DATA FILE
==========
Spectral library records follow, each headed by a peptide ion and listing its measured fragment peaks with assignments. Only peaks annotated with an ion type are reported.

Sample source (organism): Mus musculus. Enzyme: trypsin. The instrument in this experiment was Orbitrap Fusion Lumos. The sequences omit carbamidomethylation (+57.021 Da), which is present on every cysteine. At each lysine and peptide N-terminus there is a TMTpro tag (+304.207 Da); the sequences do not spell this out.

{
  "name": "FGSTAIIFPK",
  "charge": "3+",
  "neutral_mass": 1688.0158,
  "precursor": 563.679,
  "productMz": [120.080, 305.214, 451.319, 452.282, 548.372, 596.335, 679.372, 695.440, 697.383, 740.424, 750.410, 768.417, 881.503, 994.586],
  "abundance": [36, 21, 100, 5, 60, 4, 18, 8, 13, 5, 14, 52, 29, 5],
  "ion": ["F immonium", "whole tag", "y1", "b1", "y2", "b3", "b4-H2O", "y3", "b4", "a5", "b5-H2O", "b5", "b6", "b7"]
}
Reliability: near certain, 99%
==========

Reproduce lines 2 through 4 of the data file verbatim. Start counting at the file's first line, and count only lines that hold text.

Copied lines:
Sample source (organism): Mus musculus. Enzyme: trypsin. The instrument in this experiment was Orbitrap Fusion Lumos. The sequences omit carbamidomethylation (+57.021 Da), which is present on every cysteine. At each lysine and peptide N-terminus there is a TMTpro tag (+304.207 Da); the sequences do not spell this out.

{
  "name": "FGSTAIIFPK",